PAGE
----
[The original version of this article was published in the July, 2010 issue of “Console Crier,” the newsletter of the Chicago Chapter of the American Guild of Organists]

    I have a great passion—the welfare of old pipe organs. Although I am very grateful for the opportunities that have come my way to participate in the creation of new instruments, chiefly as a voicer, tonal finisher or consultant, it’s always been the old organs whose stories and voices held the greatest appeal. Whether a Casavant, Hinners, Kimball, Skinner, Möller, Wurlitzer, or Barton, it didn’t matter. The opportunity to listen, explore, discover, and learn was irresistible.

    The notion of restoring an old electro-pneumatic pipe organ with no changes or additions is a concept that’s relatively new in North America. Until recent times, those of us who were serious about organ restoration—particularly the electro-pneumatic instruments—found only a few allies and indulgent friends. The focus remained on building new organs to replace old ones. Sometimes the only consideration to the heritage of an old instrument was the retention of a Pedal Bourdon or a set of chimes from an organ whose life was about to end. Or consider the number of times big, open wood pedal Diapasons lost their lives to zinc Violones in organs whose chassis were thought good enough to function for another decade or two. Five hundred pounds of metal was thought to be better than a forest of lumber. In either case, it’s not much of a legacy. I guess I’m showing my colors.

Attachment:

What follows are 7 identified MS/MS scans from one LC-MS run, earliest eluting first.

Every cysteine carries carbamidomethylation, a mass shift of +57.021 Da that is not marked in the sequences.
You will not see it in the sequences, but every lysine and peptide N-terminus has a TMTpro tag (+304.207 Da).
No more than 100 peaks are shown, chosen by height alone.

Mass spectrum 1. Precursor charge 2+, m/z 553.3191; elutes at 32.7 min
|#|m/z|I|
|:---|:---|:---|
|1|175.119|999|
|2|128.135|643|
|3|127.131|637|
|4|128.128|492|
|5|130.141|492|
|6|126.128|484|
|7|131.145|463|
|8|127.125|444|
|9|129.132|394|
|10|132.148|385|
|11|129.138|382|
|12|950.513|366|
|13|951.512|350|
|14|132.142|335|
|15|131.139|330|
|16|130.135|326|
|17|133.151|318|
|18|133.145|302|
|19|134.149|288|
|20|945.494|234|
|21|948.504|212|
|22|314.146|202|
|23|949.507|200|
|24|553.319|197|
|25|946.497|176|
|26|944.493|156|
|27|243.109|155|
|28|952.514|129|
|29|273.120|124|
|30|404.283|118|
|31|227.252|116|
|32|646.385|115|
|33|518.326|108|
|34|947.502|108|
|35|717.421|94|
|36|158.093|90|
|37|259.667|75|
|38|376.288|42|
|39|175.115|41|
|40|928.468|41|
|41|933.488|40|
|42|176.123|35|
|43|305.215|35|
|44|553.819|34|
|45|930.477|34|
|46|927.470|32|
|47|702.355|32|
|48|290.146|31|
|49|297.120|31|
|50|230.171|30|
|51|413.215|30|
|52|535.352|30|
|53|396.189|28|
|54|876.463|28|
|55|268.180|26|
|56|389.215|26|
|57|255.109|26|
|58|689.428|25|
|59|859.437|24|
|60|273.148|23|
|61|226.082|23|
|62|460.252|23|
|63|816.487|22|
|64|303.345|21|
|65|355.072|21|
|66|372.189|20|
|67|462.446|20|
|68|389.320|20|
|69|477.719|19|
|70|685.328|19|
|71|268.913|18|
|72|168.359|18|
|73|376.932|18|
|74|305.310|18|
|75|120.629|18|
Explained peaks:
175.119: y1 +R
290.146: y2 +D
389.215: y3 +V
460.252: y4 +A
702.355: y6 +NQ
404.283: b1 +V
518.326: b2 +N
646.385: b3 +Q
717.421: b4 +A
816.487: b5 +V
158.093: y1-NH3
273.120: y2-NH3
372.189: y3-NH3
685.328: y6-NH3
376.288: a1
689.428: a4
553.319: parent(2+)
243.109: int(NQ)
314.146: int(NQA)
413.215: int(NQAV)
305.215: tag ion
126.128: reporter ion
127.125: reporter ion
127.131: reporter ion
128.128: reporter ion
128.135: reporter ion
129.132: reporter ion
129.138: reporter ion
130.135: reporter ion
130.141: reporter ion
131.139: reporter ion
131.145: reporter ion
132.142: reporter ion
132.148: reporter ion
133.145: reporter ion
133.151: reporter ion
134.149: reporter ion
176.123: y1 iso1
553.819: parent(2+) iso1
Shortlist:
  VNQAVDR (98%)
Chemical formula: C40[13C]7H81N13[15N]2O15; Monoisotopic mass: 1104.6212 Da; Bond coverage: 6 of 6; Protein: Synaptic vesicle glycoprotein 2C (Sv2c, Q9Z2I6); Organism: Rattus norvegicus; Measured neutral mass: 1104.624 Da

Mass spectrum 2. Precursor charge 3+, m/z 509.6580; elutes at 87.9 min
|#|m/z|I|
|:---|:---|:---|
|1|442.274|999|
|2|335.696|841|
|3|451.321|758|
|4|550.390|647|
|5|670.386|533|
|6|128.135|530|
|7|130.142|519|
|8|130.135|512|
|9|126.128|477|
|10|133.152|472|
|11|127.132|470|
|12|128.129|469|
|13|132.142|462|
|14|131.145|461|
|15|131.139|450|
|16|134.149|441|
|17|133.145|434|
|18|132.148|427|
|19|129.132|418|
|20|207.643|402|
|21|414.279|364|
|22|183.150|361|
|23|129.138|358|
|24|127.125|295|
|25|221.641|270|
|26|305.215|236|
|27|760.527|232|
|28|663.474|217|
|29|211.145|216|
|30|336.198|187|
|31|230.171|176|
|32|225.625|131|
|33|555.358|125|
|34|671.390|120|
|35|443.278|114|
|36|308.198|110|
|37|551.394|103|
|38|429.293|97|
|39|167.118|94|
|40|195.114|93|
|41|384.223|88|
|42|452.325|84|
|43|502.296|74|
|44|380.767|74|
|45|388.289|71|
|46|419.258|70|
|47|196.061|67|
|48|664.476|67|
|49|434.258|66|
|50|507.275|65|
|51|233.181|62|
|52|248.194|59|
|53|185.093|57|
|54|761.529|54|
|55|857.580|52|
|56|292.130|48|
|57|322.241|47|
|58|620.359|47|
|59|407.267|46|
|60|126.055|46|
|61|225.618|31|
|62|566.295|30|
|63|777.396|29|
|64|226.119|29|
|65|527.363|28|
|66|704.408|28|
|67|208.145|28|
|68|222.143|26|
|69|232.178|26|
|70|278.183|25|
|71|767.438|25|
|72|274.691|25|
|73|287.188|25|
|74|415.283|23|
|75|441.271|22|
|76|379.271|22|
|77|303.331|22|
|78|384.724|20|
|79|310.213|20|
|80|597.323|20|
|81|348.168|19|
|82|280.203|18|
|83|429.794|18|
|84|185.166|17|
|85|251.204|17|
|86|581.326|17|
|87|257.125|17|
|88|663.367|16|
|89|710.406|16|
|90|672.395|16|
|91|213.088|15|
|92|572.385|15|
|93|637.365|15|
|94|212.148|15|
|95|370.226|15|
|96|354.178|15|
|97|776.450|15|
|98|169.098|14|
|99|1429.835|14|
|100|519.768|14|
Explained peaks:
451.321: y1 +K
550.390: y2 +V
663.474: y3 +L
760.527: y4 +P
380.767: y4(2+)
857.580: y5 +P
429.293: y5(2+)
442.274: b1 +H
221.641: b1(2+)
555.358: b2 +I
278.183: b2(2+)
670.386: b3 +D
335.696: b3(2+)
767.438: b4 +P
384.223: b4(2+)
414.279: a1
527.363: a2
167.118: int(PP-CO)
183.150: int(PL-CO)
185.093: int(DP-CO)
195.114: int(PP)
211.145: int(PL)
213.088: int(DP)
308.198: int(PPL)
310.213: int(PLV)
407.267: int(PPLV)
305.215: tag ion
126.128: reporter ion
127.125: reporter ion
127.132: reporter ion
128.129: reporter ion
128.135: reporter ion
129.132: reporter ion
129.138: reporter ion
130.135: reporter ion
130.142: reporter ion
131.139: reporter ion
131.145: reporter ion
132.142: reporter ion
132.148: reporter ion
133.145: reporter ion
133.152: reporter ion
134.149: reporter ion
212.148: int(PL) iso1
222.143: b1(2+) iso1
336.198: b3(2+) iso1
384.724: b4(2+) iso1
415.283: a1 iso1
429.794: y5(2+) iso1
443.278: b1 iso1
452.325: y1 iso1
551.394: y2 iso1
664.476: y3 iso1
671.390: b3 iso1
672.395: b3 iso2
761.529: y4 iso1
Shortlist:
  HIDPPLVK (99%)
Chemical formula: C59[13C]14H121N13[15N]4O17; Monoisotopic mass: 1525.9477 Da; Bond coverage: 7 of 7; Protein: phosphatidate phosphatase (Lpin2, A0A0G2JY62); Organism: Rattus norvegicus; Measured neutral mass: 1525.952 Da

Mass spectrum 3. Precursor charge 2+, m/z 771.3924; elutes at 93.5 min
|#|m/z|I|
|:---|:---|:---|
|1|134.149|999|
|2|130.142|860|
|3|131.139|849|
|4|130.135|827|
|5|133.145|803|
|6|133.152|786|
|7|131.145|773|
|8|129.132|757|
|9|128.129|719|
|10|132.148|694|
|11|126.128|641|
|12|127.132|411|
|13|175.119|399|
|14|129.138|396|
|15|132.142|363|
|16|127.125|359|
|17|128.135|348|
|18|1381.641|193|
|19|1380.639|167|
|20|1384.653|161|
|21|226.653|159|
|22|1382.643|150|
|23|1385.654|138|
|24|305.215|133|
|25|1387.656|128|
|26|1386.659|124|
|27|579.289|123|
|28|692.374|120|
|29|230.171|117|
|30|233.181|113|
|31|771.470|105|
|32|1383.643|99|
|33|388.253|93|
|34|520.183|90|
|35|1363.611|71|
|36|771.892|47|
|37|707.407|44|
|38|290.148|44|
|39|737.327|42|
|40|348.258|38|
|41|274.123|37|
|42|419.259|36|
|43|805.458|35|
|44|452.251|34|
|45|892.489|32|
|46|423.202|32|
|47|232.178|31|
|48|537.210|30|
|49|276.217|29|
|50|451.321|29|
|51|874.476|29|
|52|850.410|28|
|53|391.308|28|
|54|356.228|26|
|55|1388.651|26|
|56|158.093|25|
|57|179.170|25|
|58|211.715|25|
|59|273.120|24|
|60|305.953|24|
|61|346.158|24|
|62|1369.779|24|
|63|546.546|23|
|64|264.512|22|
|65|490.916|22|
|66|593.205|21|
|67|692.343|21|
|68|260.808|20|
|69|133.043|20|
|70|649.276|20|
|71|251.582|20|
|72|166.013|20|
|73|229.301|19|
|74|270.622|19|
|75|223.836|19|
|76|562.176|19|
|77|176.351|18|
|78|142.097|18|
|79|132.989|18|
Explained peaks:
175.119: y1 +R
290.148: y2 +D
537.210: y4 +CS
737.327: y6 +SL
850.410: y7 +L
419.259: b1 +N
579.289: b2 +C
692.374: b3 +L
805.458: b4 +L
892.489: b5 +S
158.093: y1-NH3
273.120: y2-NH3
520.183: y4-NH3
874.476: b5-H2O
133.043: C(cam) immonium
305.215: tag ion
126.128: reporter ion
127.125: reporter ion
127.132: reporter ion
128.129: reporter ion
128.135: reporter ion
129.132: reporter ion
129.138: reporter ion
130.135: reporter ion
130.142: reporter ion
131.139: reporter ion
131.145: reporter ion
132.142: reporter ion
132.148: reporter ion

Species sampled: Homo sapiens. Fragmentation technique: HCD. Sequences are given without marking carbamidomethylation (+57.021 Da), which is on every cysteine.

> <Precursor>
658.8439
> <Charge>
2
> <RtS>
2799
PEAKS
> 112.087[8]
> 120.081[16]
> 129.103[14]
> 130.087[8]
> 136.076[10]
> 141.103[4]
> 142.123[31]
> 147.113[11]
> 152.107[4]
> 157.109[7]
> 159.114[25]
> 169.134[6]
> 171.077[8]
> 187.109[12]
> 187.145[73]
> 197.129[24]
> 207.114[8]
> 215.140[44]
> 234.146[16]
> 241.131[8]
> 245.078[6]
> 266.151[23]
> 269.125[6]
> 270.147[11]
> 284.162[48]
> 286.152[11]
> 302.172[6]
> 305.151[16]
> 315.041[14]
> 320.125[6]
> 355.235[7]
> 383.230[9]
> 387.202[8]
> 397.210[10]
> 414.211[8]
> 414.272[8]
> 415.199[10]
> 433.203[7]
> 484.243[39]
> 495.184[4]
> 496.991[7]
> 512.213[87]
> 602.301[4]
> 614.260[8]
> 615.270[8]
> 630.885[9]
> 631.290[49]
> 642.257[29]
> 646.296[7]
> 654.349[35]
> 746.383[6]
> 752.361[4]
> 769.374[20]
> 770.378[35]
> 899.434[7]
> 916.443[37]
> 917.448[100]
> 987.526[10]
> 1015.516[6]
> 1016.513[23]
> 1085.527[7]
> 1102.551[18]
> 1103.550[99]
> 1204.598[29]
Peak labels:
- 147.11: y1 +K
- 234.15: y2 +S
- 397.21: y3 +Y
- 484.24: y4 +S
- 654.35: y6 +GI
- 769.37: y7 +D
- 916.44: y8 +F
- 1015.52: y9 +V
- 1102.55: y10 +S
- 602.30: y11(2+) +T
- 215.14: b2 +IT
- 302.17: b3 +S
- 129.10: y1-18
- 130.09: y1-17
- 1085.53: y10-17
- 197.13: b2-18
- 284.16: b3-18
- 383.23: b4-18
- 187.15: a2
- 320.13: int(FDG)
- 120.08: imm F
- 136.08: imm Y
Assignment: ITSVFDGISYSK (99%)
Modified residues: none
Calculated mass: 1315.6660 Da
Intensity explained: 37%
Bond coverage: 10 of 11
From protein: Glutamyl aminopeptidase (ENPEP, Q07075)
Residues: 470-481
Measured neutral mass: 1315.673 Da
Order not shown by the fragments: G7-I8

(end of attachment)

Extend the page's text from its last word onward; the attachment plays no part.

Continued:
But we developed colleagues and found mentors. It seems that a goodly number of us serious about the restoration of electro-pneumatic organs have worked for, or with, Nick Thomson-Allen, Joe Dzeda, Nelson Barden (as in my case) or Ed Stout at one time or another. These gentlemen all continue to lead by example, and are our inspiration.